Think yourself lucky he doesn't tell you about his "piddling" habits in the marital bed!

Chocolate1000 Tue 06-Mar-07 21:30:42

I call my Mum Mum or if I'm being cheeky, 'old woman' and have done since I was about 10 when I dropped 'mummy'.

I taught my daughter to call me 'Mumma' when she was a baby (I liked the sound of this better) but she's changed it to 'Mummy' now. A letter she wrote in school the other day addressed me as 'Mum'. So there you go.

sheepgomeep Tue 06-Mar-07 21:15:09

When me and my parents moved to Wales and I had my kids my parents refused point blank to be called nain and taid (sp?) which is welsh for your grandparents I think on your mothers side. (Is that right any welsh people out there or is it the same for both sets of grandparents.?) She said although it was nice it didn't seem right for her. Although most people where we are call thier granparents nain and taid my mum is 'nana'

I call my mum and dad well mum and dad. To do anything else makes me cringe!

Each to thier own though.

Oh and can some one please tell me what the origins are behind 'mater' and 'pater'. Always puzzled me. or is it short for maternal and paternal

A bit of a late addition to this debate. But just to add that from a foreigner's point of view this debate is kind of strange. My parents are mama and papa in private, but if I'd talk about them to someone else in Belgium, they'd become ma and pa.
Why should people suddenly start calling their parents something else from what they've always called them just because they've turned 10? It's really strange I think, would you start calling other people x after calling them y for about 10y?

newkid Tue 06-Mar-07 11:19:53

Have to support the Irish thing - I am in my late 30s and calling my parents anything other than Mummy and Daddy would be very weird, though some of my cousins have always called their parents by their first names so it's not 100% true. I used to get very self-conscious about it until a few years ago when I thought who gives a s**t, they are my parents and that's what I call them.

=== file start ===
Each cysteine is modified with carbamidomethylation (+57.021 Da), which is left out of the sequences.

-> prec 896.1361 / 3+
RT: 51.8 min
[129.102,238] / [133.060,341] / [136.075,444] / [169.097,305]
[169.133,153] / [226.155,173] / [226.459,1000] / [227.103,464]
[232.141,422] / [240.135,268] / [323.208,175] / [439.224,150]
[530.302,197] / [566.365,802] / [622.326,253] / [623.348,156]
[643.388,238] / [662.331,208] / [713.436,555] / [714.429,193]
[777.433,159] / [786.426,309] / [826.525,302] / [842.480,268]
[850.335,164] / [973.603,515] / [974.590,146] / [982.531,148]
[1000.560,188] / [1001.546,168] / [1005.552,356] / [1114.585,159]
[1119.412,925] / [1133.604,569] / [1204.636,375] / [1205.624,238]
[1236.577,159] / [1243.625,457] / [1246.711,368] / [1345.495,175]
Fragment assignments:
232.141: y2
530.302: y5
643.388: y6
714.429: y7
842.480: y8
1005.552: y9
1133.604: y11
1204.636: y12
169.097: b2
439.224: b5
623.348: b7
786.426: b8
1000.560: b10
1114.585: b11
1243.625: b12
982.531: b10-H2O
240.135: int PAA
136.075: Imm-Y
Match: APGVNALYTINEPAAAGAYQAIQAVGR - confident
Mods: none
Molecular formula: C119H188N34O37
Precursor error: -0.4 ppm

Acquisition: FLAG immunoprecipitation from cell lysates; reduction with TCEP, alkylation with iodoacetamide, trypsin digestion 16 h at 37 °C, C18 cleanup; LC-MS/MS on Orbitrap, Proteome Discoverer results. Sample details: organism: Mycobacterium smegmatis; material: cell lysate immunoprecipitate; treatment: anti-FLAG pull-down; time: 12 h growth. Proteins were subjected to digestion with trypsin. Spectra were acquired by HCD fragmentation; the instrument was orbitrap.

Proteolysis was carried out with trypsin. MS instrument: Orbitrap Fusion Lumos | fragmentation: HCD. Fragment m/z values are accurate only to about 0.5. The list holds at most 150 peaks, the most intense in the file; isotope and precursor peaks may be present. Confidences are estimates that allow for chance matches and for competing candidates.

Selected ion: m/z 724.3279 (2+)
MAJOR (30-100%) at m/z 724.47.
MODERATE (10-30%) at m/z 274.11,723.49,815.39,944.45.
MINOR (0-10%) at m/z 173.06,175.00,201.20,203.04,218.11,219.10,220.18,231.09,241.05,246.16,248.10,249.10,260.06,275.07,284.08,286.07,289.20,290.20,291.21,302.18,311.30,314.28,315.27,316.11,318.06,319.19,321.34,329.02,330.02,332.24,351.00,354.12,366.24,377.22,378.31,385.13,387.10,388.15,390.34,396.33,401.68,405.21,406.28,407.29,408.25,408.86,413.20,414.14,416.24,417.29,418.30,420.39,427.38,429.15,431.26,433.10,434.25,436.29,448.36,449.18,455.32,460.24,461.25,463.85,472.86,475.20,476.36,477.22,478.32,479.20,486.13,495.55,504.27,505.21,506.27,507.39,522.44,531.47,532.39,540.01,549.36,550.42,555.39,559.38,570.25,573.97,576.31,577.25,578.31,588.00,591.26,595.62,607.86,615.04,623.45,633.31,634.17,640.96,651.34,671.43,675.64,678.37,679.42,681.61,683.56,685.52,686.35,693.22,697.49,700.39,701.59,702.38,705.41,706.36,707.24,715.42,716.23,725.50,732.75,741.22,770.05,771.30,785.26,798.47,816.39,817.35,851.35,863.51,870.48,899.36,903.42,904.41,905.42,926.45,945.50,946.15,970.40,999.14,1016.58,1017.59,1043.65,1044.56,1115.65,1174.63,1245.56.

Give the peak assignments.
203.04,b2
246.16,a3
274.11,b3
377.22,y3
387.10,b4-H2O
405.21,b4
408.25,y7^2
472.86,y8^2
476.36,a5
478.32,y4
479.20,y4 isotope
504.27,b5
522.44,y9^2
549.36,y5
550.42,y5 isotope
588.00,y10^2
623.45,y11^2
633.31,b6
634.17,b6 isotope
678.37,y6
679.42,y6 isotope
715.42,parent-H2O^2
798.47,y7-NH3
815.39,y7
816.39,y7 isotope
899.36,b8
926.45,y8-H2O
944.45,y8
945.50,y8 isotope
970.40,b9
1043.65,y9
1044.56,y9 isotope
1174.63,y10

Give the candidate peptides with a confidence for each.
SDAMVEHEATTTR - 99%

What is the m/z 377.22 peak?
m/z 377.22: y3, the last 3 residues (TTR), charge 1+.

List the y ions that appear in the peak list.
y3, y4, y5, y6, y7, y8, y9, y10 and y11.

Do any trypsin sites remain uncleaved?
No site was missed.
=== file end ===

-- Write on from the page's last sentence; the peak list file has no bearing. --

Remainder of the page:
sockmonkey Tue 06-Mar-07 09:49:49

DH has taught my 3YO to say "goodnight mother" which they think is sooo funny.
By DBro went to Germany for a couple of years and when he came back he started calling Mum & Dad "mother & father". Maybe it's just a cultural thing.
I do think calling your mum "mummy" past a certain age is odd though.

divamumplus Tue 06-Mar-07 09:31:03

i just looked thru the posts, do ppl realise whatever ois the op, they always seem to turn it into middle class or high class talk. why dont u do ur own upper class mummynet{wink]
i shall go offski while dd sleep
i call mum, i think mother sound little cold

CAM Mon 05-Mar-07 20:38:31

Yes oxo it was probably a decade plus ago!

I hung on every word though it was totally creepy

Katy44 Mon 05-Mar-07 17:26:09

Every Irish person I've met has referred to mummy and daddy - I assumed it was usual there.
I'm from the NE and 'mam' really grates on me, sorry!
Xenia, good point about Prince Charles, also, what do you think Prince Philip calls his wife? Lizzie? Liz? Ma'am?

oxocube Mon 05-Mar-07 17:03:56

I think I do CAM. Was it quite a few years ago? They were VERY strange.

CAM Mon 05-Mar-07 15:56:00

oxocube do you remember that tv documentary about those identical twin sisters who lived together and did everything together, even hoovering at the same time with one hoover, both holding on to it ? And they had their own language as well. And they were about 49 ?

Join the discussion

Join the discussion

Registering is free, easy, and means you can join in the discussion, get discounts, win prizes and lots more.

Register now